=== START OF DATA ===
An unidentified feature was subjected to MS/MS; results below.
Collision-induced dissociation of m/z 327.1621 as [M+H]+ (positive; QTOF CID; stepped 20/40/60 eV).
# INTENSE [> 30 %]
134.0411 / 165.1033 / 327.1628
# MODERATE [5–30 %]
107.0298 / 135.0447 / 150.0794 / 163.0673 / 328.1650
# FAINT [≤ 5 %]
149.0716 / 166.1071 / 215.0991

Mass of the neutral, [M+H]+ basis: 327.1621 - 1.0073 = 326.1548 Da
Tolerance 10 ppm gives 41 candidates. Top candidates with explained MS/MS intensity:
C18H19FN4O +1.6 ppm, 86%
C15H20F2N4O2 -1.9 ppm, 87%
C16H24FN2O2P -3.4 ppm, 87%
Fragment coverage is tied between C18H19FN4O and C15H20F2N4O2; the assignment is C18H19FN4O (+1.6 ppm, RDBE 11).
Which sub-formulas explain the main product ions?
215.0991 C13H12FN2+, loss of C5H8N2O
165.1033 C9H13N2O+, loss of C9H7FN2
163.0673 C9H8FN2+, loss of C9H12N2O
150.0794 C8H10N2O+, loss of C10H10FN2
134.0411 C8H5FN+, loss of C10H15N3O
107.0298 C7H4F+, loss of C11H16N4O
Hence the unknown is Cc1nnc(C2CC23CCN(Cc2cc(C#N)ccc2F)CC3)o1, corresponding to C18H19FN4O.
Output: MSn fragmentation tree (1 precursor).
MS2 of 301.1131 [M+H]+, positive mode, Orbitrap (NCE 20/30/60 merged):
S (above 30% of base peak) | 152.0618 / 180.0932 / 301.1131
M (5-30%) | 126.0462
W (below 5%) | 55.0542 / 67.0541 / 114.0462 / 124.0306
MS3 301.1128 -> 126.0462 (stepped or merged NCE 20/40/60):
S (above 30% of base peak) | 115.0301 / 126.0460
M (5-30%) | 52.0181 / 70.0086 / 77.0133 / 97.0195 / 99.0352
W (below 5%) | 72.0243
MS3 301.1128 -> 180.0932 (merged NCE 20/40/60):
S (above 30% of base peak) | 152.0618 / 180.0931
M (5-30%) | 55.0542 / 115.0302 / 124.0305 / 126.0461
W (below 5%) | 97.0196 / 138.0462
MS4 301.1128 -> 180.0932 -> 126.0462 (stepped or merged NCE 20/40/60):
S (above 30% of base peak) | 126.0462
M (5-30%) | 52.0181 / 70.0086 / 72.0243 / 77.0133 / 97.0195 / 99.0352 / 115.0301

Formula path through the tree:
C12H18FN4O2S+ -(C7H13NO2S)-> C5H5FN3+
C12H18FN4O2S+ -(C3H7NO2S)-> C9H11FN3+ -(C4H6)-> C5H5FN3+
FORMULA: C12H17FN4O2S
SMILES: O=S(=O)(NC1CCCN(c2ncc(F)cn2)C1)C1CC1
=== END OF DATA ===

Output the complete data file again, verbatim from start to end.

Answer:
An unidentified feature was subjected to MS/MS; results below.
Collision-induced dissociation of m/z 327.1621 as [M+H]+ (positive; QTOF CID; stepped 20/40/60 eV).
# INTENSE [> 30 %]
134.0411 / 165.1033 / 327.1628
# MODERATE [5–30 %]
107.0298 / 135.0447 / 150.0794 / 163.0673 / 328.1650
# FAINT [≤ 5 %]
149.0716 / 166.1071 / 215.0991

Mass of the neutral, [M+H]+ basis: 327.1621 - 1.0073 = 326.1548 Da
Tolerance 10 ppm gives 41 candidates. Top candidates with explained MS/MS intensity:
C18H19FN4O +1.6 ppm, 86%
C15H20F2N4O2 -1.9 ppm, 87%
C16H24FN2O2P -3.4 ppm, 87%
Fragment coverage is tied between C18H19FN4O and C15H20F2N4O2; the assignment is C18H19FN4O (+1.6 ppm, RDBE 11).
Which sub-formulas explain the main product ions?
215.0991 C13H12FN2+, loss of C5H8N2O
165.1033 C9H13N2O+, loss of C9H7FN2
163.0673 C9H8FN2+, loss of C9H12N2O
150.0794 C8H10N2O+, loss of C10H10FN2
134.0411 C8H5FN+, loss of C10H15N3O
107.0298 C7H4F+, loss of C11H16N4O
Hence the unknown is Cc1nnc(C2CC23CCN(Cc2cc(C#N)ccc2F)CC3)o1, corresponding to C18H19FN4O.
Output: MSn fragmentation tree (1 precursor).
MS2 of 301.1131 [M+H]+, positive mode, Orbitrap (NCE 20/30/60 merged):
S (above 30% of base peak) | 152.0618 / 180.0932 / 301.1131
M (5-30%) | 126.0462
W (below 5%) | 55.0542 / 67.0541 / 114.0462 / 124.0306
MS3 301.1128 -> 126.0462 (stepped or merged NCE 20/40/60):
S (above 30% of base peak) | 115.0301 / 126.0460
M (5-30%) | 52.0181 / 70.0086 / 77.0133 / 97.0195 / 99.0352
W (below 5%) | 72.0243
MS3 301.1128 -> 180.0932 (merged NCE 20/40/60):
S (above 30% of base peak) | 152.0618 / 180.0931
M (5-30%) | 55.0542 / 115.0302 / 124.0305 / 126.0461
W (below 5%) | 97.0196 / 138.0462
MS4 301.1128 -> 180.0932 -> 126.0462 (stepped or merged NCE 20/40/60):
S (above 30% of base peak) | 126.0462
M (5-30%) | 52.0181 / 70.0086 / 72.0243 / 77.0133 / 97.0195 / 99.0352 / 115.0301

Formula path through the tree:
C12H18FN4O2S+ -(C7H13NO2S)-> C5H5FN3+
C12H18FN4O2S+ -(C3H7NO2S)-> C9H11FN3+ -(C4H6)-> C5H5FN3+
FORMULA: C12H17FN4O2S
SMILES: O=S(=O)(NC1CCCN(c2ncc(F)cn2)C1)C1CC1